Many female award acceptance speeches highlight the inequality in film, and in the bigger picture (excuse the pun) getting funding is a fraction of the challenge. As a female in the Australian film industry Stephanie thinks one of the main issues is getting across that women make up 50% of the audience, therefore they should be represented on and off-screen. Behind the scenes, women should have access to the same opportunities that men do, and with the same pay scale, but they don’t.
In Australia, the gender imbalance is acknowledged by government funding initiatives and professional development opportunities being created exclusively for women. It recently became public that not one single female camera operator or sound recordist has been identified working in the reality and unscripted genres within Australian TV.
Stephanie explains she was lucky to have been taught film lighting by a really decent male gaffer when she first started in the late 90’s, however noted television was then a very misogynist, sexist, intimidating and discriminating workplace for women. Today, she can see that it is harder to get mentorships and move into key creative positions, commenting that women tend to work harder, longer hours, and with less acknowledgement. The Gender Matters initiative indicated that the gender imbalance is predominantly in film where women account for 32 percent of producers, 23 per cent of writers and only 16 per cent of directors.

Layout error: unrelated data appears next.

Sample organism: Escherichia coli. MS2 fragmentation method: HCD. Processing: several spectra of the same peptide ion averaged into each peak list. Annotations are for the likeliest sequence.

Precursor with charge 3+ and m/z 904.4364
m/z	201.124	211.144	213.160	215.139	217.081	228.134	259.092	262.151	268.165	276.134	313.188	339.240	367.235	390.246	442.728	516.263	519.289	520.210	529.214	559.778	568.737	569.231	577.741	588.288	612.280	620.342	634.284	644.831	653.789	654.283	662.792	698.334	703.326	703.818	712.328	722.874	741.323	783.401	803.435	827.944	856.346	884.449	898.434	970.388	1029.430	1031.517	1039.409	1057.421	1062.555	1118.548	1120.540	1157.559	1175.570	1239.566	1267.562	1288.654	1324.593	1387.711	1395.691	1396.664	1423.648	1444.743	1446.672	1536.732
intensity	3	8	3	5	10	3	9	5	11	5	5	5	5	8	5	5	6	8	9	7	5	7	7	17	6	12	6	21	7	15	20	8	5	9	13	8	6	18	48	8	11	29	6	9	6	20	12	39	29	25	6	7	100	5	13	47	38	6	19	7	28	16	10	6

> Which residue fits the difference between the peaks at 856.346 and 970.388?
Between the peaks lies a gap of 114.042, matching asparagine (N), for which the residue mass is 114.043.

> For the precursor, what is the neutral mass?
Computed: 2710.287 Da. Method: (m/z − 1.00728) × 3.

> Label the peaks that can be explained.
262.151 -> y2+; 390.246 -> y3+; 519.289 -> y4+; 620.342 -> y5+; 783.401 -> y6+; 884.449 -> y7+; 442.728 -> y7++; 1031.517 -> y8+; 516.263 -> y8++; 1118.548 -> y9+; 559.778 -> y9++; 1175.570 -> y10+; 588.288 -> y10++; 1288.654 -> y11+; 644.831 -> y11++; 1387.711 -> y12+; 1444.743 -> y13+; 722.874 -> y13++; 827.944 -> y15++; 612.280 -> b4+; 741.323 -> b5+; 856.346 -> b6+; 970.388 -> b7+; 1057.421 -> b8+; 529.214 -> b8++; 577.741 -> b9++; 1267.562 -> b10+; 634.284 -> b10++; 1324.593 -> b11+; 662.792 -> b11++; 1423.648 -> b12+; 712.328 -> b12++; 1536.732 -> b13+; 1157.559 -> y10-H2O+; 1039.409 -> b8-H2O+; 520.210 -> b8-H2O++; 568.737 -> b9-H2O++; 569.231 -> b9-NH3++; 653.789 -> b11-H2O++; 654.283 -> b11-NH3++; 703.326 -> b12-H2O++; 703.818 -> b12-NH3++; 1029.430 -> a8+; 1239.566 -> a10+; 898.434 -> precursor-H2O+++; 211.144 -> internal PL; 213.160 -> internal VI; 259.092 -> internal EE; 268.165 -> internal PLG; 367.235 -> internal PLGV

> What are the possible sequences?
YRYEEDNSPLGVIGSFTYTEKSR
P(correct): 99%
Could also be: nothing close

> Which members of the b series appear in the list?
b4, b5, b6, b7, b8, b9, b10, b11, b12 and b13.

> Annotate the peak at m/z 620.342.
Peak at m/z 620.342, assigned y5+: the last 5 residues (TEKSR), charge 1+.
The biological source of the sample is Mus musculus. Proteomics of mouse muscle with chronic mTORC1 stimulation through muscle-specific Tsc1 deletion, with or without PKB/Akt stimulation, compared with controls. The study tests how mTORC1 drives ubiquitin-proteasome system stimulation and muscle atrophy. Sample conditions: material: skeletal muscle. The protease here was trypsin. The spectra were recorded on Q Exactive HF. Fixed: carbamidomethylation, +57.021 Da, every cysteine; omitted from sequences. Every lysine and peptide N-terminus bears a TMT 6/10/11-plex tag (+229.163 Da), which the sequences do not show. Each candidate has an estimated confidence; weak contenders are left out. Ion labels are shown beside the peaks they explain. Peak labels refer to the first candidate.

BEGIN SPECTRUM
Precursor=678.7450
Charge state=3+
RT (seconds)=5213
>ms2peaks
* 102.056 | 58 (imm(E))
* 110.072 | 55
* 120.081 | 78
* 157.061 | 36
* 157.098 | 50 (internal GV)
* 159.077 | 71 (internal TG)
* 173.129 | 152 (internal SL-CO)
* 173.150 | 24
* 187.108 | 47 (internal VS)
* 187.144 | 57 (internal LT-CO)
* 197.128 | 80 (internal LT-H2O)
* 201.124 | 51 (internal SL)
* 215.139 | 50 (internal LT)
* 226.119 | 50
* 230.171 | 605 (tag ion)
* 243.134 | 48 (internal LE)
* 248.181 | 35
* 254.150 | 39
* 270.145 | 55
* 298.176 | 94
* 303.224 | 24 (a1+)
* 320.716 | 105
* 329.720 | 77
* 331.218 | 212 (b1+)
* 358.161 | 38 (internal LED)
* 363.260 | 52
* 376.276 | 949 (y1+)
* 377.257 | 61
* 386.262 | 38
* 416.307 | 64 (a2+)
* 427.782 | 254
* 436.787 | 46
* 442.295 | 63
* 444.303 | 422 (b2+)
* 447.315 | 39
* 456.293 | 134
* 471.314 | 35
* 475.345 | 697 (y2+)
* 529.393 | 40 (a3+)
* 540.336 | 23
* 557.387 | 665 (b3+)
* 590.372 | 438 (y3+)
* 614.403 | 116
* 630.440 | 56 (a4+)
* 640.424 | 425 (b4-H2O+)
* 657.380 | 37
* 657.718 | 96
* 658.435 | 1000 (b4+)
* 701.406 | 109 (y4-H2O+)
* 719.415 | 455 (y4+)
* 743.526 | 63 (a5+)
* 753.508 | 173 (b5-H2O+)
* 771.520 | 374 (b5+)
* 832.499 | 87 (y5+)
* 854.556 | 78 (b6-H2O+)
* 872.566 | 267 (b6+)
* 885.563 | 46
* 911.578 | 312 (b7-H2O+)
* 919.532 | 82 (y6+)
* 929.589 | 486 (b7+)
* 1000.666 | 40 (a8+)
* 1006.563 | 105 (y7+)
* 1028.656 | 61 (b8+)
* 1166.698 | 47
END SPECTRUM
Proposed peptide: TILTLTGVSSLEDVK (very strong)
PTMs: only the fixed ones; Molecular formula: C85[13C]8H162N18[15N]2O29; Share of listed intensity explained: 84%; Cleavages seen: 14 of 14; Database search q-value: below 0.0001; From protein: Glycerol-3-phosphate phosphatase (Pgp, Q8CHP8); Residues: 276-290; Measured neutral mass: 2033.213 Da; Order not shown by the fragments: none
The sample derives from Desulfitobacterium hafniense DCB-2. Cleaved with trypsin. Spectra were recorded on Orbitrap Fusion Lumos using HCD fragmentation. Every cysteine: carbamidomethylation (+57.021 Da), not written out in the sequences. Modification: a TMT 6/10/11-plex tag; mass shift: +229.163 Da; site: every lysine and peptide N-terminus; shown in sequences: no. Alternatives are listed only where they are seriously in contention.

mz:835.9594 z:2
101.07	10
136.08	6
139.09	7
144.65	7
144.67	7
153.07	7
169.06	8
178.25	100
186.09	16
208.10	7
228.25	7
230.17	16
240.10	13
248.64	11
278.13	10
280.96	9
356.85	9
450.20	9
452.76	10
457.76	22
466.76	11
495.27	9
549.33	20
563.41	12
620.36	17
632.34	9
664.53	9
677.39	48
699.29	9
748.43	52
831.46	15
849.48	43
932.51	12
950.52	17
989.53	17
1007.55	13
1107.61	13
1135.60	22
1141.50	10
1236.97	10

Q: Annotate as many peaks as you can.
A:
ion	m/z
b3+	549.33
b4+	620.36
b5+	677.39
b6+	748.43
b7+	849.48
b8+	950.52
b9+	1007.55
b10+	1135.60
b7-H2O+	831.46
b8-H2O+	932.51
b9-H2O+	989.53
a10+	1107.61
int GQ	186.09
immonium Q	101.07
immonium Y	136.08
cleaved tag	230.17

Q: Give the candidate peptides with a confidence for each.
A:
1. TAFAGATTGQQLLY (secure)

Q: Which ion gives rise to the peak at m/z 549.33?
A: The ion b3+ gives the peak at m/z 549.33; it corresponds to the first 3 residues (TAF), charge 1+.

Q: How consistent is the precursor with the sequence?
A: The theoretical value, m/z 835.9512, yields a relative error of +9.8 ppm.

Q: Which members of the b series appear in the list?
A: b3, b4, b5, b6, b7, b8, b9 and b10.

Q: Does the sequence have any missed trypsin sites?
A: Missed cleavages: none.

Aside from those depressing facts for females in film, Stephanie is currently producing a comedy mockumentary-style TV series with screenwriter Sophie Bean and Co-producer Maria Alibrando. The team are waiting for news to see if their project will be shortlisted for an initiative that will help them develop it into an eight-part series, and pitch to the ABC. Fingers crossed!
Staying optimistic and motivated, Stephanie loves researching for whatever projects and opportunities that are around. Inspired by people and what’s going on in the world, the best advice she says she has ever been given was to ‘take one day at a time, and, you can only do what you can do’.
For anyone passionate and brave enough to pursue their screen dream, or give the industry gender imbalance a good nudge, Stephanie suggests one of the best resources is Open Channel. “…One of the best screen organisations supporting early and mid-level career practitioners. They have really filled the gap in supporting emerging filmmakers and are an invaluable resource. Their conferences are inspiring and well-researched, and they are accessible to everyone.”
Having a little insight into getting work funded and produced, and an overview of the industry here in Australia is both inspiring and depressing to be honest. But for those amazing women currently working in the industry to bring stories alive, I will pay greater attention to the females listed in the credits, and will, now more than ever, appreciate the passion in every picture.
My next question is, what am I going to watch next?!
For more on the gender divide in the Australian film and TV industry, see here, here and here.
Annette Wagner is a designer, marketer, creative consultant, artist and writer. She is also on the board of the Creative Women’s Circle. Obsessively passionate about the arts and the creative process, she is determined to not talk art-speak and instead focus on supporting and sharing concepts and insights most creative types crave to know.
Categories: Interviews with Creative Women
, Studio Visit